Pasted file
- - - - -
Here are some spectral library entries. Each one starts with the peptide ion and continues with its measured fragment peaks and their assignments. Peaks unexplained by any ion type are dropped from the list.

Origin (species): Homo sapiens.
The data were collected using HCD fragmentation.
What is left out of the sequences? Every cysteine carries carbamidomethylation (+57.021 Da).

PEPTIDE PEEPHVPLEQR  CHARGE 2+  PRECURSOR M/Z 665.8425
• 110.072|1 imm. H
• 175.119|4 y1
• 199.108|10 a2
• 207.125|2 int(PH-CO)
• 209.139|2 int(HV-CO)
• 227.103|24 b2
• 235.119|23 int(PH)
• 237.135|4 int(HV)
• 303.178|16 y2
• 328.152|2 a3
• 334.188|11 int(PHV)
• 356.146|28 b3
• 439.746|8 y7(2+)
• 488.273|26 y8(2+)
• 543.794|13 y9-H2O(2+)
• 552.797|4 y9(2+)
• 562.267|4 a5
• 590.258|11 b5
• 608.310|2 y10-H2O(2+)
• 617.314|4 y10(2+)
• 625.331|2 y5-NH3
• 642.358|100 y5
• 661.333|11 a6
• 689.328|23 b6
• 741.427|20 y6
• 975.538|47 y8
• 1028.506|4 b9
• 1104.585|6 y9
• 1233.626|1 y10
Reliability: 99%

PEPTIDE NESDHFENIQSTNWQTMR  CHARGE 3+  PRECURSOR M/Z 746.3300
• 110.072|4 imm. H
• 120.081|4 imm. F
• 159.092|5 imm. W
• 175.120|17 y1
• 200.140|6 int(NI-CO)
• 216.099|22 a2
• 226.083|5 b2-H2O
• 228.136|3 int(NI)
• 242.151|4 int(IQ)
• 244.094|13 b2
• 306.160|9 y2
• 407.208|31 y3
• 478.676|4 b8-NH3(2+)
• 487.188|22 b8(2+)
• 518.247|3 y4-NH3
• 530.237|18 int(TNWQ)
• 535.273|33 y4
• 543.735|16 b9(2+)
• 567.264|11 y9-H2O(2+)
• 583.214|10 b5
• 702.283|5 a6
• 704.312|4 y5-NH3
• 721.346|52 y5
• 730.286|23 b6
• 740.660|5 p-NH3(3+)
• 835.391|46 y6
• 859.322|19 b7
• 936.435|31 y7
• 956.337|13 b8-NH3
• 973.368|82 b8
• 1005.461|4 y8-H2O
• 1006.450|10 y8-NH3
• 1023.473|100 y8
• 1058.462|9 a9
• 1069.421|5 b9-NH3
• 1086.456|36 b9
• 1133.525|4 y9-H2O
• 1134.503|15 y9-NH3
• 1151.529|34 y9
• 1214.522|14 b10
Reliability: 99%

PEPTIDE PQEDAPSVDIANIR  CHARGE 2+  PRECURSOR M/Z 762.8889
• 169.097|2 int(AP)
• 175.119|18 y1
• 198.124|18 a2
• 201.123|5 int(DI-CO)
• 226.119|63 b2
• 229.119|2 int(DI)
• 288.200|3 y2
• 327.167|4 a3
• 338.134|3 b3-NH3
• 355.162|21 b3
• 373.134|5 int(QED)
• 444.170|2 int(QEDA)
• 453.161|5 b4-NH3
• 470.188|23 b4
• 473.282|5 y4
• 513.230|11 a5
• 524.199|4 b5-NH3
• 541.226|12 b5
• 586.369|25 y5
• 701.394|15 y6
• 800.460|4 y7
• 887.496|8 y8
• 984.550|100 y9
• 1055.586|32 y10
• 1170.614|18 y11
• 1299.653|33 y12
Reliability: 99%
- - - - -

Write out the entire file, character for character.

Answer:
Here are some spectral library entries. Each one starts with the peptide ion and continues with its measured fragment peaks and their assignments. Peaks unexplained by any ion type are dropped from the list.

Origin (species): Homo sapiens.
The data were collected using HCD fragmentation.
What is left out of the sequences? Every cysteine carries carbamidomethylation (+57.021 Da).

PEPTIDE PEEPHVPLEQR  CHARGE 2+  PRECURSOR M/Z 665.8425
• 110.072|1 imm. H
• 175.119|4 y1
• 199.108|10 a2
• 207.125|2 int(PH-CO)
• 209.139|2 int(HV-CO)
• 227.103|24 b2
• 235.119|23 int(PH)
• 237.135|4 int(HV)
• 303.178|16 y2
• 328.152|2 a3
• 334.188|11 int(PHV)
• 356.146|28 b3
• 439.746|8 y7(2+)
• 488.273|26 y8(2+)
• 543.794|13 y9-H2O(2+)
• 552.797|4 y9(2+)
• 562.267|4 a5
• 590.258|11 b5
• 608.310|2 y10-H2O(2+)
• 617.314|4 y10(2+)
• 625.331|2 y5-NH3
• 642.358|100 y5
• 661.333|11 a6
• 689.328|23 b6
• 741.427|20 y6
• 975.538|47 y8
• 1028.506|4 b9
• 1104.585|6 y9
• 1233.626|1 y10
Reliability: 99%

PEPTIDE NESDHFENIQSTNWQTMR  CHARGE 3+  PRECURSOR M/Z 746.3300
• 110.072|4 imm. H
• 120.081|4 imm. F
• 159.092|5 imm. W
• 175.120|17 y1
• 200.140|6 int(NI-CO)
• 216.099|22 a2
• 226.083|5 b2-H2O
• 228.136|3 int(NI)
• 242.151|4 int(IQ)
• 244.094|13 b2
• 306.160|9 y2
• 407.208|31 y3
• 478.676|4 b8-NH3(2+)
• 487.188|22 b8(2+)
• 518.247|3 y4-NH3
• 530.237|18 int(TNWQ)
• 535.273|33 y4
• 543.735|16 b9(2+)
• 567.264|11 y9-H2O(2+)
• 583.214|10 b5
• 702.283|5 a6
• 704.312|4 y5-NH3
• 721.346|52 y5
• 730.286|23 b6
• 740.660|5 p-NH3(3+)
• 835.391|46 y6
• 859.322|19 b7
• 936.435|31 y7
• 956.337|13 b8-NH3
• 973.368|82 b8
• 1005.461|4 y8-H2O
• 1006.450|10 y8-NH3
• 1023.473|100 y8
• 1058.462|9 a9
• 1069.421|5 b9-NH3
• 1086.456|36 b9
• 1133.525|4 y9-H2O
• 1134.503|15 y9-NH3
• 1151.529|34 y9
• 1214.522|14 b10
Reliability: 99%

PEPTIDE PQEDAPSVDIANIR  CHARGE 2+  PRECURSOR M/Z 762.8889
• 169.097|2 int(AP)
• 175.119|18 y1
• 198.124|18 a2
• 201.123|5 int(DI-CO)
• 226.119|63 b2
• 229.119|2 int(DI)
• 288.200|3 y2
• 327.167|4 a3
• 338.134|3 b3-NH3
• 355.162|21 b3
• 373.134|5 int(QED)
• 444.170|2 int(QEDA)
• 453.161|5 b4-NH3
• 470.188|23 b4
• 473.282|5 y4
• 513.230|11 a5
• 524.199|4 b5-NH3
• 541.226|12 b5
• 586.369|25 y5
• 701.394|15 y6
• 800.460|4 y7
• 887.496|8 y8
• 984.550|100 y9
• 1055.586|32 y10
• 1170.614|18 y11
• 1299.653|33 y12
Reliability: 99%